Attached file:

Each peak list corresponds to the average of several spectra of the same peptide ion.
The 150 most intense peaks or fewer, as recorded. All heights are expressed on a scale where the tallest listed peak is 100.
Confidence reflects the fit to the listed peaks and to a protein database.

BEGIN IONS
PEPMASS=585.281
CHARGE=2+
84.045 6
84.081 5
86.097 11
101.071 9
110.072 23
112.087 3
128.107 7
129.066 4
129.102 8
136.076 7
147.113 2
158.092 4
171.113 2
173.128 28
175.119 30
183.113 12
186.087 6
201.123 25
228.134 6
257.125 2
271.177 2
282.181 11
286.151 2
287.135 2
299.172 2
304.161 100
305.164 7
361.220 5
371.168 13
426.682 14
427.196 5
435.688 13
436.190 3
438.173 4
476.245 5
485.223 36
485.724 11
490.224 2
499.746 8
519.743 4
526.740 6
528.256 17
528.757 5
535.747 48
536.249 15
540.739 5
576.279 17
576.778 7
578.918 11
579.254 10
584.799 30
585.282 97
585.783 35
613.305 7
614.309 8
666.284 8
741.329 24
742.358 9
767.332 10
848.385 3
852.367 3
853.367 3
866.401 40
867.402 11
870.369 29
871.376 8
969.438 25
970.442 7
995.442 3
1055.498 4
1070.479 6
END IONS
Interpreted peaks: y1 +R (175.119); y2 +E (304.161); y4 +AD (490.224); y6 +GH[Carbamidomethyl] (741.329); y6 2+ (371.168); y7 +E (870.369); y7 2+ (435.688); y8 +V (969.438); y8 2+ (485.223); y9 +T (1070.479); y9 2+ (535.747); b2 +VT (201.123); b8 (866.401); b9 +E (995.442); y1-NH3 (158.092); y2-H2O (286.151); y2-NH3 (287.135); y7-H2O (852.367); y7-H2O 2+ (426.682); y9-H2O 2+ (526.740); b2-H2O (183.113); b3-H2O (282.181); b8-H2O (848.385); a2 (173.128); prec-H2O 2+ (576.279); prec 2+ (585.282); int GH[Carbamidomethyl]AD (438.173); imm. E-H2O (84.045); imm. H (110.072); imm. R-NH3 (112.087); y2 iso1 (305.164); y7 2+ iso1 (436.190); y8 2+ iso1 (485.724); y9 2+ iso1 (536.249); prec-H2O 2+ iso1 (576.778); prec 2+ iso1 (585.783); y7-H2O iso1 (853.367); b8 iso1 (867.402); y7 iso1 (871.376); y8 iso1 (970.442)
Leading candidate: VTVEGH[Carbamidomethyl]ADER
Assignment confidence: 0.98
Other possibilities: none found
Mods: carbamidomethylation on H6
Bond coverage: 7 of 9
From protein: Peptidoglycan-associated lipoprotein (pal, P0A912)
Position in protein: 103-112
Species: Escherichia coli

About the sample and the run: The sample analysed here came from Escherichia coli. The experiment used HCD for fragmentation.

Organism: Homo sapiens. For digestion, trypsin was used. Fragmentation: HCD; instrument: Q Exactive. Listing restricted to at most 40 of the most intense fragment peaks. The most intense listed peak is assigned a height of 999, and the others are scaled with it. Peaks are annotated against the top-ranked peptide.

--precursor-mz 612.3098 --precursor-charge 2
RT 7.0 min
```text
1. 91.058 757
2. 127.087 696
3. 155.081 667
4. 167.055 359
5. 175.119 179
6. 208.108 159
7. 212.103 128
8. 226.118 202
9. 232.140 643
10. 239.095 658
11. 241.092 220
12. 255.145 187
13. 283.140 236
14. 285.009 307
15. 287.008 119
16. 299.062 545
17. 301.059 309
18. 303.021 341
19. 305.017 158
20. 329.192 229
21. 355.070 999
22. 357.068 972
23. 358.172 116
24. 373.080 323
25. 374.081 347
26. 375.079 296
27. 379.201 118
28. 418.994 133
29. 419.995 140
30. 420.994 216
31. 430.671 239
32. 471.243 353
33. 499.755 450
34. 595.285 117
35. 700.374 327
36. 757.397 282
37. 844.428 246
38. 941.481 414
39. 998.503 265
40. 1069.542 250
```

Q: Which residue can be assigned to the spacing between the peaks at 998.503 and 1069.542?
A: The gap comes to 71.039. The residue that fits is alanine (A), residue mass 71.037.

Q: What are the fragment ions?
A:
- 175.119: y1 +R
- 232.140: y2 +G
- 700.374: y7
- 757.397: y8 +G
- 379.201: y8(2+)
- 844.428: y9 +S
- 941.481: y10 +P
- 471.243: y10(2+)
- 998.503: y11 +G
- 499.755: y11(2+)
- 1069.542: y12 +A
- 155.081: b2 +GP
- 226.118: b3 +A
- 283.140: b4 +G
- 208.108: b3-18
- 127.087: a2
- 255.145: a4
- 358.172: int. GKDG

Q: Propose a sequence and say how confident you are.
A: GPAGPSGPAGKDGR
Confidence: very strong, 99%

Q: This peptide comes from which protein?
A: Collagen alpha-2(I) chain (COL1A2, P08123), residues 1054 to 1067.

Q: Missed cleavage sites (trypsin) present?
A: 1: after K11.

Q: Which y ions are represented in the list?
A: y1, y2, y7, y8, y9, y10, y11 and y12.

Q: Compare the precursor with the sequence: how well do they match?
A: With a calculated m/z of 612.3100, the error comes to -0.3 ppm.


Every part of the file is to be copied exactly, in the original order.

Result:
Each peak list corresponds to the average of several spectra of the same peptide ion.
The 150 most intense peaks or fewer, as recorded. All heights are expressed on a scale where the tallest listed peak is 100.
Confidence reflects the fit to the listed peaks and to a protein database.

BEGIN IONS
PEPMASS=585.281
CHARGE=2+
84.045 6
84.081 5
86.097 11
101.071 9
110.072 23
112.087 3
128.107 7
129.066 4
129.102 8
136.076 7
147.113 2
158.092 4
171.113 2
173.128 28
175.119 30
183.113 12
186.087 6
201.123 25
228.134 6
257.125 2
271.177 2
282.181 11
286.151 2
287.135 2
299.172 2
304.161 100
305.164 7
361.220 5
371.168 13
426.682 14
427.196 5
435.688 13
436.190 3
438.173 4
476.245 5
485.223 36
485.724 11
490.224 2
499.746 8
519.743 4
526.740 6
528.256 17
528.757 5
535.747 48
536.249 15
540.739 5
576.279 17
576.778 7
578.918 11
579.254 10
584.799 30
585.282 97
585.783 35
613.305 7
614.309 8
666.284 8
741.329 24
742.358 9
767.332 10
848.385 3
852.367 3
853.367 3
866.401 40
867.402 11
870.369 29
871.376 8
969.438 25
970.442 7
995.442 3
1055.498 4
1070.479 6
END IONS
Interpreted peaks: y1 +R (175.119); y2 +E (304.161); y4 +AD (490.224); y6 +GH[Carbamidomethyl] (741.329); y6 2+ (371.168); y7 +E (870.369); y7 2+ (435.688); y8 +V (969.438); y8 2+ (485.223); y9 +T (1070.479); y9 2+ (535.747); b2 +VT (201.123); b8 (866.401); b9 +E (995.442); y1-NH3 (158.092); y2-H2O (286.151); y2-NH3 (287.135); y7-H2O (852.367); y7-H2O 2+ (426.682); y9-H2O 2+ (526.740); b2-H2O (183.113); b3-H2O (282.181); b8-H2O (848.385); a2 (173.128); prec-H2O 2+ (576.279); prec 2+ (585.282); int GH[Carbamidomethyl]AD (438.173); imm. E-H2O (84.045); imm. H (110.072); imm. R-NH3 (112.087); y2 iso1 (305.164); y7 2+ iso1 (436.190); y8 2+ iso1 (485.724); y9 2+ iso1 (536.249); prec-H2O 2+ iso1 (576.778); prec 2+ iso1 (585.783); y7-H2O iso1 (853.367); b8 iso1 (867.402); y7 iso1 (871.376); y8 iso1 (970.442)
Leading candidate: VTVEGH[Carbamidomethyl]ADER
Assignment confidence: 0.98
Other possibilities: none found
Mods: carbamidomethylation on H6
Bond coverage: 7 of 9
From protein: Peptidoglycan-associated lipoprotein (pal, P0A912)
Position in protein: 103-112
Species: Escherichia coli

About the sample and the run: The sample analysed here came from Escherichia coli. The experiment used HCD for fragmentation.

Organism: Homo sapiens. For digestion, trypsin was used. Fragmentation: HCD; instrument: Q Exactive. Listing restricted to at most 40 of the most intense fragment peaks. The most intense listed peak is assigned a height of 999, and the others are scaled with it. Peaks are annotated against the top-ranked peptide.

--precursor-mz 612.3098 --precursor-charge 2
RT 7.0 min
```text
1. 91.058 757
2. 127.087 696
3. 155.081 667
4. 167.055 359
5. 175.119 179
6. 208.108 159
7. 212.103 128
8. 226.118 202
9. 232.140 643
10. 239.095 658
11. 241.092 220
12. 255.145 187
13. 283.140 236
14. 285.009 307
15. 287.008 119
16. 299.062 545
17. 301.059 309
18. 303.021 341
19. 305.017 158
20. 329.192 229
21. 355.070 999
22. 357.068 972
23. 358.172 116
24. 373.080 323
25. 374.081 347
26. 375.079 296
27. 379.201 118
28. 418.994 133
29. 419.995 140
30. 420.994 216
31. 430.671 239
32. 471.243 353
33. 499.755 450
34. 595.285 117
35. 700.374 327
36. 757.397 282
37. 844.428 246
38. 941.481 414
39. 998.503 265
40. 1069.542 250
```

Q: Which residue can be assigned to the spacing between the peaks at 998.503 and 1069.542?
A: The gap comes to 71.039. The residue that fits is alanine (A), residue mass 71.037.

Q: What are the fragment ions?
A:
- 175.119: y1 +R
- 232.140: y2 +G
- 700.374: y7
- 757.397: y8 +G
- 379.201: y8(2+)
- 844.428: y9 +S
- 941.481: y10 +P
- 471.243: y10(2+)
- 998.503: y11 +G
- 499.755: y11(2+)
- 1069.542: y12 +A
- 155.081: b2 +GP
- 226.118: b3 +A
- 283.140: b4 +G
- 208.108: b3-18
- 127.087: a2
- 255.145: a4
- 358.172: int. GKDG

Q: Propose a sequence and say how confident you are.
A: GPAGPSGPAGKDGR
Confidence: very strong, 99%

Q: This peptide comes from which protein?
A: Collagen alpha-2(I) chain (COL1A2, P08123), residues 1054 to 1067.

Q: Missed cleavage sites (trypsin) present?
A: 1: after K11.

Q: Which y ions are represented in the list?
A: y1, y2, y7, y8, y9, y10, y11 and y12.

Q: Compare the precursor with the sequence: how well do they match?
A: With a calculated m/z of 612.3100, the error comes to -0.3 ppm.